At that time Paris presented a spectacle which I shall not attempt to set before you, because no doubt you have often eagerly studied it in the excellent pictures which have been painted by eye-witnesses in the form of general history or private memoirs. Besides, such a picture would exceed the limits of my story, for I promised to tell you only the cardinal events in my moral and philosophical development. In order to give you some idea of the workings of my mind at this period it will suffice to mention that the War of Independence was breaking out in America; that Voltaire was receiving his apotheosis in Paris; that Franklin, the prophet of a new political religion, was sowing the seed of liberty in the very heart of the Court of France; while Lafayette was secretly preparing his romantic expedition. The majority of young patricians were being carried away either by fashion, or the love of change, or the pleasure inherent in all opposition which is not dangerous.

Opposition took a graver form and called for more serious work in the case of the old nobles, and among the members of the parliaments. The spirit of the League was alive again in the ranks of these ancient patricians and these haughty magistrates, who for form's sake were still supporting the tottering monarchy with one arm, while with the other they gave considerable help to the invasions of philosophy. The privileged classes of society were zealously lending a hand to the imminent destruction of their privileges by complaining that these had been curtailed by the kings. They were bringing up their children in constitutional principles, because they imagined they were going to found a new monarchy in which the people would help them to regain their old position above the throne; and it is for this reason that the greatest admiration for Voltaire and the most ardent sympathies with Franklin were openly expressed in the most famous salons in Paris.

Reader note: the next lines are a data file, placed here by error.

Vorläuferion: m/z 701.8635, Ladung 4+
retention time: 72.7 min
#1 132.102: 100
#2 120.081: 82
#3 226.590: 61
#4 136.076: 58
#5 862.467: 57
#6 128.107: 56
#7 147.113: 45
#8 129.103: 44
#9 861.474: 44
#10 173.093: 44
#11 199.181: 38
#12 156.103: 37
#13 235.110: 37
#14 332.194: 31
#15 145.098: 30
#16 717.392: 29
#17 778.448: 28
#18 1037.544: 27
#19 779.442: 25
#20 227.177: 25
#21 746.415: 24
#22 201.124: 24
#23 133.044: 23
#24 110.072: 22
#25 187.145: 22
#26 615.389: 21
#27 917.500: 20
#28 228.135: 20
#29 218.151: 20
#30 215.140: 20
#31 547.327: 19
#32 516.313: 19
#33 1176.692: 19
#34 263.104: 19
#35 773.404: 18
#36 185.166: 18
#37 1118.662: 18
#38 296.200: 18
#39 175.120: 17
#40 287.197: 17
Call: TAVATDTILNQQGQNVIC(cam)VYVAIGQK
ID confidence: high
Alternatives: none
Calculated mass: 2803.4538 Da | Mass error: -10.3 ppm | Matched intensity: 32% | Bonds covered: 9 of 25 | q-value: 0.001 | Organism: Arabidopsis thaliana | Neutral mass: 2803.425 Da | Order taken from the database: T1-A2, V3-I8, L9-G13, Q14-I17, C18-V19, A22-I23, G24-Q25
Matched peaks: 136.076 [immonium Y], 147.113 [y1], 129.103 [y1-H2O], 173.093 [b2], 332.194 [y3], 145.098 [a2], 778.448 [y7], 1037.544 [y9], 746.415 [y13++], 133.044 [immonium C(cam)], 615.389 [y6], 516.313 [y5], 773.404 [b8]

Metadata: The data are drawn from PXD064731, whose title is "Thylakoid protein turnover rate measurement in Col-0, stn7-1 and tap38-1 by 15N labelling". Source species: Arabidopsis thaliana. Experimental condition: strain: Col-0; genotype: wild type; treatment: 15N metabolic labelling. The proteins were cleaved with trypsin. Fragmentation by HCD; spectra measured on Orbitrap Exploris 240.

So unusual and, if it must be said, so unnatural a movement of the human mind had infused fresh life into the vestiges of the Court of Louis XIV, and replaced the customary coldness and stiffness by a sort of quarrelsome vivacity. It had also introduced certain serious forms into the frivolous manners of the regency, and lent them an appearance of depth. The pure but colourless life of Louis XVI counted for nothing, and influenced nobody. Never had there been such serious chatter, so many flimsy maxims, such an affectation of wisdom, so much inconsistency between words and deeds as might have been found at this period among the so-called enlightened classes.

It was necessary to remind you of this in order that you might understand the admiration which I had at first for a world apparently so disinterested, so courageous, so eager in the pursuit of truth, and likewise the disgust which I was soon to feel for so much affectation and levity, for such an abuse of the most hallowed words and the most sacred convictions. For my own part, I was perfectly sincere; and I founded my philosophic fervour (that recently discovered sentiment of liberty which was then called the cult of reason) on the broad base of an inflexible logic. I was young and of a good constitution, the first condition perhaps of a healthy mind; my reading, though not extensive, was solid, for I had been fed on food easy of digestion. The little I knew served to show me, therefore, that others either knew nothing at all, or were giving themselves the lie.